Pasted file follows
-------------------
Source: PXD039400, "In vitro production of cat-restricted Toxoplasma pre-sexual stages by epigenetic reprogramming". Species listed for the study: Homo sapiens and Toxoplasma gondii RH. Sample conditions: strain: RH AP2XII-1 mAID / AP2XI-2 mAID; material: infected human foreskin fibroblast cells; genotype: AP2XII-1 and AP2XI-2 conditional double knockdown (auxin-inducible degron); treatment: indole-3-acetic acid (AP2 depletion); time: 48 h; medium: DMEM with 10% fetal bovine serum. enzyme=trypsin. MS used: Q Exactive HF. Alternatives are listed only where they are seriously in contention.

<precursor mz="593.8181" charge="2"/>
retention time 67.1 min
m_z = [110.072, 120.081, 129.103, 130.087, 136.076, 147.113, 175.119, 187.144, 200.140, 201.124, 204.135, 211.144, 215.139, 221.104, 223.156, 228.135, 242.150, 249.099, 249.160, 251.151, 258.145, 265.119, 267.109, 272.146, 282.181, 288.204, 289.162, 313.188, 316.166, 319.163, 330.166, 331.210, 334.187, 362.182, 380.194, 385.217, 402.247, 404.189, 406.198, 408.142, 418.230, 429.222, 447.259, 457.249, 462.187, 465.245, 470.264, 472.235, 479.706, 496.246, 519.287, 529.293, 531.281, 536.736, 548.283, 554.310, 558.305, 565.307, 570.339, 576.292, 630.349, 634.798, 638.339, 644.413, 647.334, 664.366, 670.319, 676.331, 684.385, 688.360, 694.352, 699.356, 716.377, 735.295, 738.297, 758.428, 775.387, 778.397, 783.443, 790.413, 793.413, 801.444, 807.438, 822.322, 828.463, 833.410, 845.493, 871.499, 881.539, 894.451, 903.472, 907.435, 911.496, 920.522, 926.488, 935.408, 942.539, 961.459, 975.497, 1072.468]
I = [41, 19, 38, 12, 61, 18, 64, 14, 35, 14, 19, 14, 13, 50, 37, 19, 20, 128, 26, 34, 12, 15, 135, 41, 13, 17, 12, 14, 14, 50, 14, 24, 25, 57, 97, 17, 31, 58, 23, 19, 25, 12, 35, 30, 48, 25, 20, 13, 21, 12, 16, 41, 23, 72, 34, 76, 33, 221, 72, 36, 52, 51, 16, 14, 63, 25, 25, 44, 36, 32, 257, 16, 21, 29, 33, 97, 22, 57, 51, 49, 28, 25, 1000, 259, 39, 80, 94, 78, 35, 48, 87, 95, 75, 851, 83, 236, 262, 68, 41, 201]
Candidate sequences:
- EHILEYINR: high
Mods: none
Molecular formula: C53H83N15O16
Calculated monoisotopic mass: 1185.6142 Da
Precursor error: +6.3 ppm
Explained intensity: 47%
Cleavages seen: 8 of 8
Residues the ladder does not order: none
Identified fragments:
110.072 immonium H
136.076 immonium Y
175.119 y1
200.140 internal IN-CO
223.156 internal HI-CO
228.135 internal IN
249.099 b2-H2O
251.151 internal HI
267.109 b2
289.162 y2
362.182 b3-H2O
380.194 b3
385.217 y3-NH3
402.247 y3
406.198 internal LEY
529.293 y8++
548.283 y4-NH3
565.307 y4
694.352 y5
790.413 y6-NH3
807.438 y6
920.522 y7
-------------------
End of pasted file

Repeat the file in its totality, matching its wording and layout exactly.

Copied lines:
Source: PXD039400, "In vitro production of cat-restricted Toxoplasma pre-sexual stages by epigenetic reprogramming". Species listed for the study: Homo sapiens and Toxoplasma gondii RH. Sample conditions: strain: RH AP2XII-1 mAID / AP2XI-2 mAID; material: infected human foreskin fibroblast cells; genotype: AP2XII-1 and AP2XI-2 conditional double knockdown (auxin-inducible degron); treatment: indole-3-acetic acid (AP2 depletion); time: 48 h; medium: DMEM with 10% fetal bovine serum. enzyme=trypsin. MS used: Q Exactive HF. Alternatives are listed only where they are seriously in contention.

<precursor mz="593.8181" charge="2"/>
retention time 67.1 min
m_z = [110.072, 120.081, 129.103, 130.087, 136.076, 147.113, 175.119, 187.144, 200.140, 201.124, 204.135, 211.144, 215.139, 221.104, 223.156, 228.135, 242.150, 249.099, 249.160, 251.151, 258.145, 265.119, 267.109, 272.146, 282.181, 288.204, 289.162, 313.188, 316.166, 319.163, 330.166, 331.210, 334.187, 362.182, 380.194, 385.217, 402.247, 404.189, 406.198, 408.142, 418.230, 429.222, 447.259, 457.249, 462.187, 465.245, 470.264, 472.235, 479.706, 496.246, 519.287, 529.293, 531.281, 536.736, 548.283, 554.310, 558.305, 565.307, 570.339, 576.292, 630.349, 634.798, 638.339, 644.413, 647.334, 664.366, 670.319, 676.331, 684.385, 688.360, 694.352, 699.356, 716.377, 735.295, 738.297, 758.428, 775.387, 778.397, 783.443, 790.413, 793.413, 801.444, 807.438, 822.322, 828.463, 833.410, 845.493, 871.499, 881.539, 894.451, 903.472, 907.435, 911.496, 920.522, 926.488, 935.408, 942.539, 961.459, 975.497, 1072.468]
I = [41, 19, 38, 12, 61, 18, 64, 14, 35, 14, 19, 14, 13, 50, 37, 19, 20, 128, 26, 34, 12, 15, 135, 41, 13, 17, 12, 14, 14, 50, 14, 24, 25, 57, 97, 17, 31, 58, 23, 19, 25, 12, 35, 30, 48, 25, 20, 13, 21, 12, 16, 41, 23, 72, 34, 76, 33, 221, 72, 36, 52, 51, 16, 14, 63, 25, 25, 44, 36, 32, 257, 16, 21, 29, 33, 97, 22, 57, 51, 49, 28, 25, 1000, 259, 39, 80, 94, 78, 35, 48, 87, 95, 75, 851, 83, 236, 262, 68, 41, 201]
Candidate sequences:
- EHILEYINR: high
Mods: none
Molecular formula: C53H83N15O16
Calculated monoisotopic mass: 1185.6142 Da
Precursor error: +6.3 ppm
Explained intensity: 47%
Cleavages seen: 8 of 8
Residues the ladder does not order: none
Identified fragments:
110.072 immonium H
136.076 immonium Y
175.119 y1
200.140 internal IN-CO
223.156 internal HI-CO
228.135 internal IN
249.099 b2-H2O
251.151 internal HI
267.109 b2
289.162 y2
362.182 b3-H2O
380.194 b3
385.217 y3-NH3
402.247 y3
406.198 internal LEY
529.293 y8++
548.283 y4-NH3
565.307 y4
694.352 y5
790.413 y6-NH3
807.438 y6
920.522 y7